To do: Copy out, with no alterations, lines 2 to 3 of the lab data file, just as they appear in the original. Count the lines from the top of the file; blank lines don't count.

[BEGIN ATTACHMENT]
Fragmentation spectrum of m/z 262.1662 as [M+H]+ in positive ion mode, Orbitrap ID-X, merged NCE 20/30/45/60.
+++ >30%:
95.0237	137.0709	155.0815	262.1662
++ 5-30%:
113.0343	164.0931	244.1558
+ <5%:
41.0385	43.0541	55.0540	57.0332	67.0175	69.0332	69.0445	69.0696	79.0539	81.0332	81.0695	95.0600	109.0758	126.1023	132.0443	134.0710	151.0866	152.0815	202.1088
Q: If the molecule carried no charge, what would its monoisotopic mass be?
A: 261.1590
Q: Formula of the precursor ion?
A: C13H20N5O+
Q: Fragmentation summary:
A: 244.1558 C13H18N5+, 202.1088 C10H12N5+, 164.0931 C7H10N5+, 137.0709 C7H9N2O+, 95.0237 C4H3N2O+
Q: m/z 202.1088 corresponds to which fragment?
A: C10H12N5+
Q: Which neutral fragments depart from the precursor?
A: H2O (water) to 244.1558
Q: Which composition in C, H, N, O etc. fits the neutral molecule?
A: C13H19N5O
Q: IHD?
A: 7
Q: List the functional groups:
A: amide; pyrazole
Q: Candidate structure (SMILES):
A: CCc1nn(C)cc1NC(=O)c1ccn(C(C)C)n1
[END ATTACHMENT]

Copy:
+++ >30%:
95.0237	137.0709	155.0815	262.1662